Church bosses will reveal how to exorcise demons after a spate of deaths from DIY rituals in Russia.
The country's Orthodox Church has drawn up a set of regulations on the proper procedures for expelling evil spirits, the Times reports.
It comes after several deaths and injuries were caused by DIY exorcisms with the country seeing at least two fatalities from them in 2019.
Bishop Hilarion, a senior Russian Orthodox Church official, said the document, which is yet to be made public, would provide a "unifying" set of rules for the religious ritual.
The two deaths in 2019 included a nine-year-old boy who died after he was gagged and whipped by his father to try to "cast out a demon".
A middle-aged man was also suffocated by his mother after he became interested in the occult.
In 2011, a 26-year-old woman in Voronezh, central Russia, died after her parents made her drink five gallons of holy water because they believed her husband was the devil.
Last year, a video emerged of a couple in the southern Volgograd region attempting to exorcise their screaming year-old son with garlic and holy water.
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The church has warned Russians against attempting to cast out demons without the help of qualified priests.
Patriarch Kirill of Moscow, the head of the church, has said only "spiritually strong" clergy should carry out exorcisms.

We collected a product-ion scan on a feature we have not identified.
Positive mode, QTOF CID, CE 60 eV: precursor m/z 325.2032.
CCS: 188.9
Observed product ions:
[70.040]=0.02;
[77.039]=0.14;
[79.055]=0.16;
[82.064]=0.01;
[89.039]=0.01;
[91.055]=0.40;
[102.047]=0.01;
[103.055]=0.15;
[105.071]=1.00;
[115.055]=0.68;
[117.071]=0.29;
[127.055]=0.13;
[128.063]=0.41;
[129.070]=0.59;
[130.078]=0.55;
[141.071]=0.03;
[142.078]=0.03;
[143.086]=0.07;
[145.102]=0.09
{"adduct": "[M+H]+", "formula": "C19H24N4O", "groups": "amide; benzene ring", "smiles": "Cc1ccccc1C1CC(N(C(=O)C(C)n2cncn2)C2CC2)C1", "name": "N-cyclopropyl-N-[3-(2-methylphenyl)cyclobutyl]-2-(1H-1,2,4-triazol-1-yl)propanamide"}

A Catholic priest who gets thousands of calls for exorcisms a year around central Indiana, US, last month said lockdown has made it worse.
Meanwhile a psychic medium recently told us that she's been speaking to ghosts via Skype video calls during Covid lockdown.
Mary Theresa, 61, claimed she can still communicate with evil spirits while working remotely.
The former nurse explained she "gets a feel" for phantasms by having her clients walking her around their homes while on the video calls.
Mary, of Melton Mowbray, Leicestershire, told the Daily Star: "The clearings I've been doing are all remotely done.
"I'm basically the clean up squad. Part of the people who go in and get rid of dark energy.
"I had to do it on Skype because unless I saw what was going on it would have been pointless."
Exorcism gained in popularity in the 1990s after the collapse of the Soviet Union.
One of the most famous exorcists was Sergei Romanov, a former policeman and convicted murderer who converted to Christianity.
Romanov, 65, was arrested this year after he and his followers seized control of a convent in the Urals.
He was excommunicated by the church.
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